June 19, 2007

Democrats and bad science

Democrats take a lot of pride in their generally 'reality-based' approach to the important questions. For the most part, they should be proud of this. For the mainstream party line stuff on the war, global warming, stem cells, etc where the conservative view is fairly illogical or outright denialistic, this is definitely true. It seems a good number of Republican positions are based on what they would like to be true (see, again, Iraq, Global Warming, anything related to religious superstition), and are not particularly concerned with the balance of evidence. Looking at the most contentious issues of the day, it seems that disdain for scientific and rational thought is a problem exclusively of the right. But this is not so.

When it comes to actual politicians this is actually true. You won't see many Democratic presidential candidates proudly declaring their ignorance to the world by stating that they don't 'believe' in evolution. Nor will you hear them regurgitate talking points on how 'the Earth is getting warmer, but we don't know whether it is man-made. You know, there are temperature cycles...'

And yet, the liberal demographic is still home to more than their fair share of fringey elements. Take for example the fact that in response to the question "Do you think that George W. Bush knew about the attacks of 9/11 in advance?" 35% of Democrats answered yes, and 26% said they were not sure. Even given that this question could be misinterpreted to include that August 'Bin laden determined to strike within the US' memo, that is still at least around one fifth or one sixth of the these people subscribe to the abhorrent '9/11 Truth' conspiracy theory business. This is in no way a mainstream view among influential Dems (unlike how the view that Iraq is or was related to terrorism in some way before we invaded is among the GOP), but still too large a fraction of their supporters to be comfortable with. Few groups manage to blend quite the same amount of paranoia, irrational thinking, and general offensiveness than these people. Other than the obvious affront to decency that they represent, they also happen to be an affront to reasonableness.

Conspiratorial thinking itself is stupid enough, but the garbage these folks turn out to justify it is even worse. "The way Building 7 collapsed was just like a controlled demolition!" WTC Building 7 was a nearby office building that collapsed later that afternoon from fires started on its lower floors. Nobody was killed, but apparently, the completely pointless and unnoticed destruction of this building is evidence of a sinister plot. Better yet, one of the dumbest arguments ever for anything has to be the claim that fire could not have caused the buildings to collapse. In a news clip on the radio a while ago, I recall hearing undisputed, noted materials science expert Rosie O'Donnell stating vociferously "Miraculously, the first time in history, steel was melted by fire. It is physically impossible...To say that we don’t know that it imploded, that it was an implosion and a demolition, is beyond ignorant. Look at the films, get a physics expert here from Yale, from Harvard, pick the school—[the collapse] defies reason."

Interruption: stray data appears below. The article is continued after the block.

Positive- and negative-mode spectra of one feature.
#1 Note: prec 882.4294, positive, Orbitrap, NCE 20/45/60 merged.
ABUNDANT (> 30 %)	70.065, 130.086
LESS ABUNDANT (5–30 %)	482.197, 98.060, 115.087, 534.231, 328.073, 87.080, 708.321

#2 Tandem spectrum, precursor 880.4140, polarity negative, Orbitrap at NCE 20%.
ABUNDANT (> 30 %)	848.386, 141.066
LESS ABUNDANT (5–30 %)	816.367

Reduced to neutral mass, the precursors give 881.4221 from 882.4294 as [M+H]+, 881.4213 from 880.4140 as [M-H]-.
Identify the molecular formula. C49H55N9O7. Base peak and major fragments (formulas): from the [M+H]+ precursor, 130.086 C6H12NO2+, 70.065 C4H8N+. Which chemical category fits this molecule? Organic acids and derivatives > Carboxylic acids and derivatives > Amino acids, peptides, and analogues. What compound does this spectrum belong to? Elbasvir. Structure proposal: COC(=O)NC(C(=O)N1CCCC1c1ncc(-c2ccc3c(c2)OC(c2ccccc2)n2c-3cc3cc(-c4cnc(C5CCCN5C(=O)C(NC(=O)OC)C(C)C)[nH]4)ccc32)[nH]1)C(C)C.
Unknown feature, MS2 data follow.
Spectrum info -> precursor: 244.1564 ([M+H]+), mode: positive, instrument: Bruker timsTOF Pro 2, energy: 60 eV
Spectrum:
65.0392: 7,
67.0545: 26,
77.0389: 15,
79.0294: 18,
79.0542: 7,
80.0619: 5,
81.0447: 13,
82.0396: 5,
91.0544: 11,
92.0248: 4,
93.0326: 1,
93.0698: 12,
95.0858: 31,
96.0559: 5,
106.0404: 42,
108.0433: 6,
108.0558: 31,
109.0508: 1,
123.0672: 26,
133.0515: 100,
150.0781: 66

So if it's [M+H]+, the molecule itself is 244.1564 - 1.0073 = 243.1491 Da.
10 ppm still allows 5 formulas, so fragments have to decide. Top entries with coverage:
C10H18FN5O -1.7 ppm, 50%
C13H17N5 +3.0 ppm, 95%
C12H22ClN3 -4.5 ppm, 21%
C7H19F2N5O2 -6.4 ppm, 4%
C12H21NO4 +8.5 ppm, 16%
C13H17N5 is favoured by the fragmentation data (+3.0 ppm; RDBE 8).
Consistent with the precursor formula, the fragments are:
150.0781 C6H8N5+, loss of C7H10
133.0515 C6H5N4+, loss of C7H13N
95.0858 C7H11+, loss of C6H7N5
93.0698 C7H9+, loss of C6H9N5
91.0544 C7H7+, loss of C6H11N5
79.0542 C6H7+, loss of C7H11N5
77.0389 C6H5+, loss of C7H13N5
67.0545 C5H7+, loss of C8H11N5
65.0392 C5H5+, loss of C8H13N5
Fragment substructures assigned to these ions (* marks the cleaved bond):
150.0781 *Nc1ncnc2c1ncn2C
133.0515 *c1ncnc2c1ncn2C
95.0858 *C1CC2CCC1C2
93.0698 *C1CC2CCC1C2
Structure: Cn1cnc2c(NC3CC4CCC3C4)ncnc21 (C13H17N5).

[Clearing throat] Let's pick Dartmouth, I'm no expert, but this isn't difficult. It is really more engineering, but actually is so simple that anyone with a rudimentary understanding of how materials work can understand this. How do you think they shape steel, genius? Ordinary fires that we encounter in our daily lives aren't hot enough to liquify steel, and neither are the ones that were ignited in the twin towers or this other building, but they don't have to melt it to make the building collapse. Just weaken it enough that the weight of the stories above it are more than the steel beams can support, which happens at around 400 degrees Fahrenheit. Remember Fahrenheit 451? That is the temperature of burning paper -- the towers were exposed to burning jet fuel, and who knows what the hell was burning in 7WTC. Either way, getting the beams up to that point, and probably much higher, is not an unlikely thing. In fact, it is what happened. Popular Mechanics has a more thorough and excellent debunking of this particular nonsense, and Penn & Teller have an excellently angry debunking of it in video form. (Quoth Penn "Wow! Did you do that hard-hitting data research...in your ass?!")

In any case, to get back to my original point, though these people are by no means spokesmen for the 'reality-based' party, they are definitely a non-negligible slice of their supporters. How are these people better than the assholes in the middle east (and some here) who still believe, by overwhelming margins, that a group of Arabs were not responsible for the 9/11 attacks? In fact, they are probably worse, since there is widespread misinformation in that part of the world on that issue, here we've been inundated with evidence for years. (This American Life had an interesting account from one such, shall we say, 'willfully misinformed individual' a few years ago, it's Act 1.) Whether or not it is good that these nuts are supporting the right people, it is not a good thing to be associated with them.

I had planned on diatribing on a few other things but this ended up being quite long enough, so I may make it a series instead to fulfill the destiny of blogs everywhere: eventual decent into semi-political rants.